The action in Thunder Alley is abstracted, as in most racing games, so you won’t find your cars traversing the track a couple hundred times before game’s end. Gamers will notice there are a lot more cars on a track in this game than most and might think this makes Thunder Alley a much longer title to play and more complex that it is in reality. Don’t be intimidated seeing over twenty cars sitting at the starting line. The fact is many of each player’s cars won’t stay in play all too long and, while it might strike some as strange removing cars from the track, I think it’s a well thought out part of the design; do racing fans actually pay much attention to the driver in 30th place during a race? I’d guess not as I’d think much of the focus is obviously on those cars and drivers capable of pulling off a win. Thunder Alley also employs a nice mechanic, which I’ll get to in a bit, which makes it pretty hard to have a player knocked out of the game even as cars from their team are eliminated.
To get onto the racing in Thunder Alley players will select a track, choose one of the seven equally matched racing teams and select their cars. Depending on how many players are taking part you could control anywhere from three to six vehicles in the game. You’ll shuffle up both the Race Deck and Event Deck of cards, receive a number of Race cards equal to the number of cars you control plus an additional card and get ready to fill out the field. Since there aren’t any dice used in Thunder Alley the bottom of each Race card contains a stripe of colored symbols, which are used to resolve any number of events requiring a random result, and this stripe will determine the order in which the teams will line up for the race start.
Each game turn breaks down as follows:
Fill Your Hand – Following the first turn, the players will refill their hands with Race cards. Regardless of a player’s cars being eliminated or not everyone will continue to draw the same number of cards. If the Race Deck runs out you simply reshuffle the discards to refresh the deck.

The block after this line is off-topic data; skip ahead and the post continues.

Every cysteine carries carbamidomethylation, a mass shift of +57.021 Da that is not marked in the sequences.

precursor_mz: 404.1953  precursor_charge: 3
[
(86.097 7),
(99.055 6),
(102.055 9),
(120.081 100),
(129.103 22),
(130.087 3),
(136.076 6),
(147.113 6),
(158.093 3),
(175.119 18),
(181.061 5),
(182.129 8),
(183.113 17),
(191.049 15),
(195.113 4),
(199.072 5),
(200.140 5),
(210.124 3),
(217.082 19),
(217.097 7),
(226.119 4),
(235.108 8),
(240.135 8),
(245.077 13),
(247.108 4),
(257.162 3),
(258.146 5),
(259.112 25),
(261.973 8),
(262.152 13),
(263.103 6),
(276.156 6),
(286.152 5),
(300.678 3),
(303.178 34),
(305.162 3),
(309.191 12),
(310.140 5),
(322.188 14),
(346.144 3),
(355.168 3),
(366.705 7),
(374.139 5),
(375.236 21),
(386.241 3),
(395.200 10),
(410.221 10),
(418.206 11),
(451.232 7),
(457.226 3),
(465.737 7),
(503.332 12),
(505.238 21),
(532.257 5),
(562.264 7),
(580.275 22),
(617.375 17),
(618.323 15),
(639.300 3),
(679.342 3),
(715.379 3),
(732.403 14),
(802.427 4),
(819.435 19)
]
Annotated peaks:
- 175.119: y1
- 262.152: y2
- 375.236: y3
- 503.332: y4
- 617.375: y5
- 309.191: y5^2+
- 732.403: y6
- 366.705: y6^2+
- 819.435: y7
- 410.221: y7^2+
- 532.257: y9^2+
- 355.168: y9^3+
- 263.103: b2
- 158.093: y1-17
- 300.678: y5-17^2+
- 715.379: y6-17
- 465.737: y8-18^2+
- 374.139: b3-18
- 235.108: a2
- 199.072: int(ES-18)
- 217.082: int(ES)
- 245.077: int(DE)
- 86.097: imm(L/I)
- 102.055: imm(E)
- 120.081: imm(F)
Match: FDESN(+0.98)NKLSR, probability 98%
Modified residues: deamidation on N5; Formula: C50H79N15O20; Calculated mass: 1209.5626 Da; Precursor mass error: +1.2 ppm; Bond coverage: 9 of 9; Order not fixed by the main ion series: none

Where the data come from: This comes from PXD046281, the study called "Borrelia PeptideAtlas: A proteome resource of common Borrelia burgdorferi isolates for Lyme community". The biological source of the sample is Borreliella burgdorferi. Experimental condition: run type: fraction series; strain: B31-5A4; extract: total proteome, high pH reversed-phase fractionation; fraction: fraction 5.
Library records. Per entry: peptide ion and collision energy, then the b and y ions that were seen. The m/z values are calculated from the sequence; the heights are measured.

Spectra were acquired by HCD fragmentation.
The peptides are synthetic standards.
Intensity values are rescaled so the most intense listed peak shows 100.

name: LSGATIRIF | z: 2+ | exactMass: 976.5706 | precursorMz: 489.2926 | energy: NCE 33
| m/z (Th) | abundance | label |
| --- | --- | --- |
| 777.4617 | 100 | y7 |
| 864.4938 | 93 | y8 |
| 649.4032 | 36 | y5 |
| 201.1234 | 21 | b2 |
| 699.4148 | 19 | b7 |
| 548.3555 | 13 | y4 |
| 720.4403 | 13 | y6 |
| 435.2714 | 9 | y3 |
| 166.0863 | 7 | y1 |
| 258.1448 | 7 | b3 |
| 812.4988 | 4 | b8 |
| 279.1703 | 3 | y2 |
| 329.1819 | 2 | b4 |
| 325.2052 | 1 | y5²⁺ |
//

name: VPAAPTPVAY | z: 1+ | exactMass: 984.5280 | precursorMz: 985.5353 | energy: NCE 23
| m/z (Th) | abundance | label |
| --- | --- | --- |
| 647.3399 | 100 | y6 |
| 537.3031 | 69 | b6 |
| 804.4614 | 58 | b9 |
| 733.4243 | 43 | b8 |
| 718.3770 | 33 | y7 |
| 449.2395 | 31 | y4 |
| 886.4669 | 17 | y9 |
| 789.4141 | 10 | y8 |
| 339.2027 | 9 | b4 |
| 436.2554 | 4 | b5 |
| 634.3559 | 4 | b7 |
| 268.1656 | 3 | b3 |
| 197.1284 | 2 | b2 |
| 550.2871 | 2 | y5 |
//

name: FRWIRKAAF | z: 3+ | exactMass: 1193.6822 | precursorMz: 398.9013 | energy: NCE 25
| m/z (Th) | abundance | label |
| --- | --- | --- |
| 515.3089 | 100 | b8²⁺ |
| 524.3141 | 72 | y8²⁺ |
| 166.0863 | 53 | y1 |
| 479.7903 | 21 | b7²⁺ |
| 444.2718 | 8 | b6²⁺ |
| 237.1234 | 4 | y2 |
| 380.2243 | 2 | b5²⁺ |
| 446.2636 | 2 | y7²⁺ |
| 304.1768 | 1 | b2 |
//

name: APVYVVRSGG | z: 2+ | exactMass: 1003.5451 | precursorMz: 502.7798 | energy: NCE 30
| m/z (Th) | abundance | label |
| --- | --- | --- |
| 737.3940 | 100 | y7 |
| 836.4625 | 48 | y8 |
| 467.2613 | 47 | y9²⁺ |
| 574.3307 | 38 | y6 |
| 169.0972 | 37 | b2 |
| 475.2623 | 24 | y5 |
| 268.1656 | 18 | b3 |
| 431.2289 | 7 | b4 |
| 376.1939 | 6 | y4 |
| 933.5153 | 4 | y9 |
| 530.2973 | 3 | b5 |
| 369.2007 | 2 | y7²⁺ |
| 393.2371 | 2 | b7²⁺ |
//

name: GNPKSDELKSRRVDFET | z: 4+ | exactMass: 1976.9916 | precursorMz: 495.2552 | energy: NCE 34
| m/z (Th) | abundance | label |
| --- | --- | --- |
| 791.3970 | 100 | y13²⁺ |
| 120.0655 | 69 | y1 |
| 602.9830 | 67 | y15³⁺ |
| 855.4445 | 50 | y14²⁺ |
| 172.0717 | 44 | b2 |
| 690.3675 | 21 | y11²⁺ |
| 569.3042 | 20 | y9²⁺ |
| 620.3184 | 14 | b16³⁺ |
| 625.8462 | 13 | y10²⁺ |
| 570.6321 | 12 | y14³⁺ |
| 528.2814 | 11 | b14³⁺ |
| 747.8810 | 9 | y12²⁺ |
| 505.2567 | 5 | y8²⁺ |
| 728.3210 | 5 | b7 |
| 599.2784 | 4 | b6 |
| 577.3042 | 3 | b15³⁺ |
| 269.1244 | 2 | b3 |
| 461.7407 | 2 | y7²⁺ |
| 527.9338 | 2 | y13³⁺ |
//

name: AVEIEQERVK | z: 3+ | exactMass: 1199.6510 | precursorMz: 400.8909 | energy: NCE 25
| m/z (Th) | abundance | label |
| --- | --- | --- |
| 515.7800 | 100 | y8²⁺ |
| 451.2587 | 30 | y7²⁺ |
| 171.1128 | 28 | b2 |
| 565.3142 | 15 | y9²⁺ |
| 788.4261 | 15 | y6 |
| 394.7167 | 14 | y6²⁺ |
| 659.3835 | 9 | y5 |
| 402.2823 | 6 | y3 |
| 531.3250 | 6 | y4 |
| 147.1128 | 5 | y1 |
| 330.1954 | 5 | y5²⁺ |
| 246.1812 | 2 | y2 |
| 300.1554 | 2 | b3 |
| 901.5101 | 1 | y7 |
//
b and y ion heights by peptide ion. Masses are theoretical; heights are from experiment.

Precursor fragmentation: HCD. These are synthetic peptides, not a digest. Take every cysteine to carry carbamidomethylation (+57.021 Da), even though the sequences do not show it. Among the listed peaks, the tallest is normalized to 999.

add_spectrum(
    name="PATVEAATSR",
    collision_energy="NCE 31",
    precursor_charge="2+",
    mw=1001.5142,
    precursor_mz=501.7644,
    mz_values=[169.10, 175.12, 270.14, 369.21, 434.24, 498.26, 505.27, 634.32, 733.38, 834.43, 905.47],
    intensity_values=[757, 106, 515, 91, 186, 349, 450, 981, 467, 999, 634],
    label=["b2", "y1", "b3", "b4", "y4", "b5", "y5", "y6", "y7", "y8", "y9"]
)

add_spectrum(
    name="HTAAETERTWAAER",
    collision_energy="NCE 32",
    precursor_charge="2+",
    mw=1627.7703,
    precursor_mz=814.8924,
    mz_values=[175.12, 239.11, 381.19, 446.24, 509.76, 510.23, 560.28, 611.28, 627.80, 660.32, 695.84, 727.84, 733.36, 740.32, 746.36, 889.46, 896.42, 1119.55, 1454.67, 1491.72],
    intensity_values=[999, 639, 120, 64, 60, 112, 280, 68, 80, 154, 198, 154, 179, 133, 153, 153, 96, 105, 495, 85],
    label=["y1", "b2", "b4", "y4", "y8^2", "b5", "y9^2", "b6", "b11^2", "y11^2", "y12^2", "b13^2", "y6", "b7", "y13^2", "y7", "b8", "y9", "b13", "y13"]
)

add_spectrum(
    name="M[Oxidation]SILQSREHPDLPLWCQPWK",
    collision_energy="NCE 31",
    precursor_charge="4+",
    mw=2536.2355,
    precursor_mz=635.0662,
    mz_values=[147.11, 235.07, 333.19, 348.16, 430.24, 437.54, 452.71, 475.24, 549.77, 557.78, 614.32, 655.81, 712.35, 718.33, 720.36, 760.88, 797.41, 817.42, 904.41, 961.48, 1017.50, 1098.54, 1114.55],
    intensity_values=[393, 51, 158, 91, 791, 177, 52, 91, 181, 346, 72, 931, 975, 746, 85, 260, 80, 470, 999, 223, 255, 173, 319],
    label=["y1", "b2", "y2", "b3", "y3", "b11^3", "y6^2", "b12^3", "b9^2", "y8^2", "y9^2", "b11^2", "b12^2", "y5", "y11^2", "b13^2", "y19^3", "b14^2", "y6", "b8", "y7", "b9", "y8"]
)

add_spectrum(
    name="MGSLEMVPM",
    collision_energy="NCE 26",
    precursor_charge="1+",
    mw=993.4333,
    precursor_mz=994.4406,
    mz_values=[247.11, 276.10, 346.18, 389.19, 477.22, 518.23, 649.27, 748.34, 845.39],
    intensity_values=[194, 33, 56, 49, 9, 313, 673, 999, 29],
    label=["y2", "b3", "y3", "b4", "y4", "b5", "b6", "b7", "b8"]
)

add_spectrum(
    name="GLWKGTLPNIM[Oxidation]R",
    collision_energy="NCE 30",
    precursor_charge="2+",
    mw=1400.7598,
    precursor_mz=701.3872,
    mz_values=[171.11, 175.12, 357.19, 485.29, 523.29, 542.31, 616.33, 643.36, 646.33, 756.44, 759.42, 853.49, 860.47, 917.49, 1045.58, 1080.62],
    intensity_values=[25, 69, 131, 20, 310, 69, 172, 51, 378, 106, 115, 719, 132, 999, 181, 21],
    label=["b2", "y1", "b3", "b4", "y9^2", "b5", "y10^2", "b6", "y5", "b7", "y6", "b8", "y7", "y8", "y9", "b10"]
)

Perform Actions – This is the heart of Thunder Alley as the players take turns activating their cars and performing movement. Each of the Race cards contain quite a bit of information including some flavor text to give you a feel for the aim of the card, how many movement points the vehicle can use (cars expend a movement point, or more, to enter each track space), what sort of movement is represented by the card, possible special effects, as well as any wear the vehicle receives by playing the card. In turn, all players will go around the table activating a single vehicle, or passing for every car out of the race, until all vehicles have been accounted for.
Movement is a unique aspect of Thunder Alley because most cards which are played will not only move the activated vehicles but also others in the field. Four types of movement are represented: Solo, Draft, Pursuit, and Lead. A mechanic called Linking is also important as cars within the same lane and adjacent to each other are many times considered linked, or racing bumper to bumper, so when playing your Race card you might also move cars ahead or the activated vehicle, or behind, or maybe even everyone in the race.
Wear can also begin to pile up on you cars which will eventually handicap their performance or even knock it out of the race. Wear can be temporary or permanent. Temporary Wear can be removed to going to the pit while permanent Wear stays with the car throughout the race. While there isn’t really isn’t any sort of minutia aimed at crashes in Thunder Alley, although there are some Event cards which will add Wear markers to certain cars, the accumulation of Wear represents some of that “rubbing is racing” concept in NASCAR along with the usual breakdown of tires and expenditure of fuel requiring pit stops.